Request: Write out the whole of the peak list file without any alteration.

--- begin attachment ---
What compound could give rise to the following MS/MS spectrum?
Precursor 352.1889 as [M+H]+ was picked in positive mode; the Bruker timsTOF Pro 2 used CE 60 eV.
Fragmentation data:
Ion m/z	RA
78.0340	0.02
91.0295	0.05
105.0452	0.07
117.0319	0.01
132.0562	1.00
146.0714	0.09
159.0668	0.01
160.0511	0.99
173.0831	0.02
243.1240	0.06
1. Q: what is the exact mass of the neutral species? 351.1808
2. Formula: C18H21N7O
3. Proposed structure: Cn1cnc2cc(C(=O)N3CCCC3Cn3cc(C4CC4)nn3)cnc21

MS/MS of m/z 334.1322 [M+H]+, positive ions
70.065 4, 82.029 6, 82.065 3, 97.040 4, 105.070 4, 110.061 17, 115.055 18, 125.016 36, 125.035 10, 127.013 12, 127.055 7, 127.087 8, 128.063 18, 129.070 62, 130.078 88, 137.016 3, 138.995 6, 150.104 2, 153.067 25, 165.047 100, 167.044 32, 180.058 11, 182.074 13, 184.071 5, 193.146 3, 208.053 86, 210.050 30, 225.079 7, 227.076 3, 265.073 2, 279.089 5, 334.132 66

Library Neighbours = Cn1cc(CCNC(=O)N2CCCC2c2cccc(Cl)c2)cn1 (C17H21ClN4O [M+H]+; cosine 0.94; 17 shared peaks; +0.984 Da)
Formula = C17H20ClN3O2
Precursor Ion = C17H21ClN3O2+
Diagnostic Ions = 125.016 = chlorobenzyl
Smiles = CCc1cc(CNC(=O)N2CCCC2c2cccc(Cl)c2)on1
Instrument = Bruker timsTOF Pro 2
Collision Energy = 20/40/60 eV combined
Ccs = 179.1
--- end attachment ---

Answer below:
What compound could give rise to the following MS/MS spectrum?
Precursor 352.1889 as [M+H]+ was picked in positive mode; the Bruker timsTOF Pro 2 used CE 60 eV.
Fragmentation data:
Ion m/z	RA
78.0340	0.02
91.0295	0.05
105.0452	0.07
117.0319	0.01
132.0562	1.00
146.0714	0.09
159.0668	0.01
160.0511	0.99
173.0831	0.02
243.1240	0.06
1. Q: what is the exact mass of the neutral species? 351.1808
2. Formula: C18H21N7O
3. Proposed structure: Cn1cnc2cc(C(=O)N3CCCC3Cn3cc(C4CC4)nn3)cnc21

MS/MS of m/z 334.1322 [M+H]+, positive ions
70.065 4, 82.029 6, 82.065 3, 97.040 4, 105.070 4, 110.061 17, 115.055 18, 125.016 36, 125.035 10, 127.013 12, 127.055 7, 127.087 8, 128.063 18, 129.070 62, 130.078 88, 137.016 3, 138.995 6, 150.104 2, 153.067 25, 165.047 100, 167.044 32, 180.058 11, 182.074 13, 184.071 5, 193.146 3, 208.053 86, 210.050 30, 225.079 7, 227.076 3, 265.073 2, 279.089 5, 334.132 66

Library Neighbours = Cn1cc(CCNC(=O)N2CCCC2c2cccc(Cl)c2)cn1 (C17H21ClN4O [M+H]+; cosine 0.94; 17 shared peaks; +0.984 Da)
Formula = C17H20ClN3O2
Precursor Ion = C17H21ClN3O2+
Diagnostic Ions = 125.016 = chlorobenzyl
Smiles = CCc1cc(CNC(=O)N2CCCC2c2cccc(Cl)c2)on1
Instrument = Bruker timsTOF Pro 2
Collision Energy = 20/40/60 eV combined
Ccs = 179.1